MINOT, N.D. — "What have you got to lose?" That was President Donald Trump's entreaty to North Dakota's Native American voters during a recent visit to Fargo in support of Congressman Kevin Cramer's campaign to unseat incumbent Senator Heidi Heitkamp. It's an echo of a similar argument Trump has made to black voters, and as you might imagine it had Heitkamp's liberal base sneering.
I remember, as a kid, my parents and other adults talking about the “Where were you when JFK was shot?” question. I never really grasped the import behind those conversations until September 11th, 2001, when my mother called the office where my father and I were working to tell us that something awful was happening in New York. We got the call after the first plane had hit the towers but before the second. We hadn’t heard anything about the Pentagon yet, or Flight 93.
MINOT, N.D.—By now we're all familiar with the rhythms of Sen. Heidi Heitkamp's campaign year messaging. While her surrogates savage her opponents, she positions herself as a pragmatic moderate who eschews the petty partisan gamesmanship in Washington. Yet this week Heitkamp had a perfect opportunity, a veritable open window, to blow back some of the miasma of political absurdity which hangs around Washington. She did nothing.
Gary Emineth, a Republican state Senate candidate from the Bismarck area, is also the organizer behind what will be Measure 2 on our general election ballots later this year. It’s the constitutional amendment to ban non-citizen voting in North Dakota (you can read it in full here ).
Senator Heidi Heitkamp’s latest attack ad targeting Congressman Kevin Cramer has to do with pension issues. In the ad, a truck driver named Al Thomas says Cramer “did practically nothing” to help fix distressed pensions for Teamsters and other workers. Click here to continue reading more.
Back in June U.S. House candidate Kelly Armstrong’s campaign released polling they commissioned showing their candidate leading Democrat Mac Schneider 48 percent to 26 percent. Today the campaign has released another round of polling, from the same pollster, showing both candidates having come up in the polls, though Armstrong maintains a strong lead.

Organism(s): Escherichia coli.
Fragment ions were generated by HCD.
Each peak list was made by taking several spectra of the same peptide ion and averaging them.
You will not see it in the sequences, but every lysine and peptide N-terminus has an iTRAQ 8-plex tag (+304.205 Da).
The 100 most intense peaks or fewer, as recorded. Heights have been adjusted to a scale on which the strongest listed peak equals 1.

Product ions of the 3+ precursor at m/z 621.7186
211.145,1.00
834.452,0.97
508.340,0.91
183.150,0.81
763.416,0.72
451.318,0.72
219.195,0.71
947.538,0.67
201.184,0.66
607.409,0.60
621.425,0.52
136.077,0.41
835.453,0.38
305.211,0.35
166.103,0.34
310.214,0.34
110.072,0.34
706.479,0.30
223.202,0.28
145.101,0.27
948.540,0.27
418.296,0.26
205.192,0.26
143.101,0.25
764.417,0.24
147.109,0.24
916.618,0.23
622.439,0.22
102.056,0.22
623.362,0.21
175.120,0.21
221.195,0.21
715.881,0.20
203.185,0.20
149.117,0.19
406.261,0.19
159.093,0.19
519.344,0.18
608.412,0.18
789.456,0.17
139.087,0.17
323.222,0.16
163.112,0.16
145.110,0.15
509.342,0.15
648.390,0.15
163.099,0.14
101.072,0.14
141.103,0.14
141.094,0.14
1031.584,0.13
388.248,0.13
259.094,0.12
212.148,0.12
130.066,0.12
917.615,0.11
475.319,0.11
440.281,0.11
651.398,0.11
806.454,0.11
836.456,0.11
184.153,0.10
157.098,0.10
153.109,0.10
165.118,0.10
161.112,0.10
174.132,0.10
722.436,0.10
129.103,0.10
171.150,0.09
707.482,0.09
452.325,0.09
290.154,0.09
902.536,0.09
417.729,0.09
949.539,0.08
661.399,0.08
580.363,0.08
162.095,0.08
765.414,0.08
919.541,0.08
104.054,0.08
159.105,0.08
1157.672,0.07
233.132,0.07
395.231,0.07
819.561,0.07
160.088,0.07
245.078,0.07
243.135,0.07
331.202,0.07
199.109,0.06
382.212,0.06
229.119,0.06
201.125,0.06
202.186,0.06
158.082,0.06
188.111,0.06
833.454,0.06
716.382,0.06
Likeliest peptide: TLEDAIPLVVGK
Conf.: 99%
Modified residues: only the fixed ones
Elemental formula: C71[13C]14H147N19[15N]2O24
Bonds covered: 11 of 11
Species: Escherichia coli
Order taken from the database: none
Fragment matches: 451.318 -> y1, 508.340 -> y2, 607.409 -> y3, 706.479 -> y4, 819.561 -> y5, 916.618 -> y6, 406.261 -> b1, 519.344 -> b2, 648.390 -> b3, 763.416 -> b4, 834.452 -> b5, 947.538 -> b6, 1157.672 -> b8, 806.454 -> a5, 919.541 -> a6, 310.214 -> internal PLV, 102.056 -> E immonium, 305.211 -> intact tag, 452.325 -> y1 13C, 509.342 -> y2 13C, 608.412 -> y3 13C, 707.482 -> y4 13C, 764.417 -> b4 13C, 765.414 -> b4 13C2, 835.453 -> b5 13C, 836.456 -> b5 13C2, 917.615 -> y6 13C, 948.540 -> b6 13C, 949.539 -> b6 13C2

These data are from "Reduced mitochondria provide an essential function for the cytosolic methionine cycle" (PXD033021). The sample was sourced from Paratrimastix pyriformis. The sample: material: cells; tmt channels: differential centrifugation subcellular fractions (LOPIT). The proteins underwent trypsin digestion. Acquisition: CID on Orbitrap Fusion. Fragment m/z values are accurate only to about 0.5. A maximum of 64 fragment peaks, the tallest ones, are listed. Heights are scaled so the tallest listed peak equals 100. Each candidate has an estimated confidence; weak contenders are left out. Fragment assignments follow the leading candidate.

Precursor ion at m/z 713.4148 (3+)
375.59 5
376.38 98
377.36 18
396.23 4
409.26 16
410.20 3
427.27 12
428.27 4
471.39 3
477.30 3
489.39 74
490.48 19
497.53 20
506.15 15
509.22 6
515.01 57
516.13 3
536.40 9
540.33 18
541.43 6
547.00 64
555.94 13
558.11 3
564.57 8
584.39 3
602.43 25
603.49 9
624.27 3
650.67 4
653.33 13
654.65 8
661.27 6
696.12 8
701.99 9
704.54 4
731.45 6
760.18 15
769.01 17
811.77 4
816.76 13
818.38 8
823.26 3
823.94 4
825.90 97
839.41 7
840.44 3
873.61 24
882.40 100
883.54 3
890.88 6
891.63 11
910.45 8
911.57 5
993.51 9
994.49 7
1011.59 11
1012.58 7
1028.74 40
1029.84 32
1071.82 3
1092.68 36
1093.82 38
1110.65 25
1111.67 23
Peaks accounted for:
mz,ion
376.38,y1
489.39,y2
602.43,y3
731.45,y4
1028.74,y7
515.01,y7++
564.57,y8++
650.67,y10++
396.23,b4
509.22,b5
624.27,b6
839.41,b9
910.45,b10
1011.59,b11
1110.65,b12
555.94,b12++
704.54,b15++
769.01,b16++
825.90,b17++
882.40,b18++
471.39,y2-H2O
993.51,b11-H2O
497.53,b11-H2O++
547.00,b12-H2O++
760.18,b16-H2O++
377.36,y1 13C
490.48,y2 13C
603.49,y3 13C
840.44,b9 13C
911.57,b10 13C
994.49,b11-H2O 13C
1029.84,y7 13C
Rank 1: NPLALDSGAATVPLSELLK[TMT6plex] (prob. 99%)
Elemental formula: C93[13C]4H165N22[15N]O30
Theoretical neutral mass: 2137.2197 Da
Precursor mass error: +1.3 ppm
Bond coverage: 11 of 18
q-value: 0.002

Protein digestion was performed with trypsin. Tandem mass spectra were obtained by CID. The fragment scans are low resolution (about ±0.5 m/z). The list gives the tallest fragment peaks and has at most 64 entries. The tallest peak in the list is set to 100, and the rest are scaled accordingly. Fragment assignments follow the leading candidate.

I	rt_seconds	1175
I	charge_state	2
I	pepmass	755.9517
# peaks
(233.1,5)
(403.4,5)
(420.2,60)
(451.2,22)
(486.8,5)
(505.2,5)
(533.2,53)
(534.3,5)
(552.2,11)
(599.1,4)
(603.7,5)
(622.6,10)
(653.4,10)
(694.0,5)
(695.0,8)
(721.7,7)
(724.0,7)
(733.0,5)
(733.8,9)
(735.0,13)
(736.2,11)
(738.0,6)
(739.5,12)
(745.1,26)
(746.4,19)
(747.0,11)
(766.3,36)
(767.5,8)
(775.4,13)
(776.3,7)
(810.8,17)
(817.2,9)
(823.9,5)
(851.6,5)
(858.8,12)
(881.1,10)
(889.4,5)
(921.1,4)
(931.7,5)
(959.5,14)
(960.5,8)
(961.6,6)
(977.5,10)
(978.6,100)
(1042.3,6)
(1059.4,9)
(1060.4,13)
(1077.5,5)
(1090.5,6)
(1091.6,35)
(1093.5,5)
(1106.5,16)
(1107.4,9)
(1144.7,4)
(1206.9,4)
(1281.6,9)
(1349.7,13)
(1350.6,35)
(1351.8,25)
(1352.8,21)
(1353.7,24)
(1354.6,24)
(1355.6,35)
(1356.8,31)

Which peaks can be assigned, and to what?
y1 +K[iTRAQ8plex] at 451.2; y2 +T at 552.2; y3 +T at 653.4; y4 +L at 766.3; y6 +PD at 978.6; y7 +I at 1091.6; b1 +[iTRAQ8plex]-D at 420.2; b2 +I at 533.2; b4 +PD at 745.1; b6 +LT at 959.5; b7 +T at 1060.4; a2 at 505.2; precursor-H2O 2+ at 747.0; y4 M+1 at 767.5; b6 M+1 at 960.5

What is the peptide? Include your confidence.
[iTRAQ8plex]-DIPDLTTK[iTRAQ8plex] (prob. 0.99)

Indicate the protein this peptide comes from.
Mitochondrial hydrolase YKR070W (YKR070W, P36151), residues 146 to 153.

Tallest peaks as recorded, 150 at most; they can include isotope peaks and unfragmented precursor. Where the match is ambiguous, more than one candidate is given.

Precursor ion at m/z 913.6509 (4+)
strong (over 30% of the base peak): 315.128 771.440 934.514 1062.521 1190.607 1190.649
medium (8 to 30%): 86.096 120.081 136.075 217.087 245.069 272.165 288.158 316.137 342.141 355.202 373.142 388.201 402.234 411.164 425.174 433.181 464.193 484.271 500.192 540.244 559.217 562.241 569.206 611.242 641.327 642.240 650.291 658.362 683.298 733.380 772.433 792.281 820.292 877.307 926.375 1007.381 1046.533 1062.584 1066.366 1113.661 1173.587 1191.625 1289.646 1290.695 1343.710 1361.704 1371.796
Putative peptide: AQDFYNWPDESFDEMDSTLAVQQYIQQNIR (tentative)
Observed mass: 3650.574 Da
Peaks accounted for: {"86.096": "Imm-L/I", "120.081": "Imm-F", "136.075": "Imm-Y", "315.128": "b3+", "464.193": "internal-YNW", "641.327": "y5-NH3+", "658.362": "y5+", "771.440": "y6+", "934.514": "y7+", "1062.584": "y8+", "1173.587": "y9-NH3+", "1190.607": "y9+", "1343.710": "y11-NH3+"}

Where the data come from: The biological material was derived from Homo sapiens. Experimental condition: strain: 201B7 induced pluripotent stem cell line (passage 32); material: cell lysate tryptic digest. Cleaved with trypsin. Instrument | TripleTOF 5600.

MINOT, N.D.—When asked recently by The Hill newspaper whether or not she'd like former President Barack Obama to campaign for her here in North Dakota, Sen. Heidi Heitkamp was blunt in response. "Nope, no," the paper quoted her as saying. Of course Heitkamp doesn't want Obama on the campaign trail for her. When it's an election year, Heitkamp likes to pretend like she's independent from her national political party. The last thing she needs in front of North Dakota voters is a high-profile national Democrat touting her for another term in the Senate.
Over the holiday weekend Senator Heidi Heitkamp was asked about whether or not she’d like President Barack Obama to campaign for her here in North Dakota this election cycle. Her response was swift and firm in the negative:
MINOT, N.D.—It's a fashionable thing, particularly in election years, to bemoan the tone of modern politics. I understand why—the word "obnoxious" may as well have been invented to describe desperate political campaigns raining down hyperbole and opprobrium on the electorate—but to describe this as a recent development is simply inaccurate. Alexander Hamilton and Thomas Jefferson, bitter political enemies at the dawn of our republic, used anonymous pamphlets and surrogates to accuse one another of sex scandals.
I think maybe the North Dakota Democrats got some polling feedback or something which indicated that their messaging about Trump and trade – one of the few areas where incumbent Senator Heidi Heitkamp and U.S. House candidate Mac Schneider have differed with the President – hasn’t been working too well.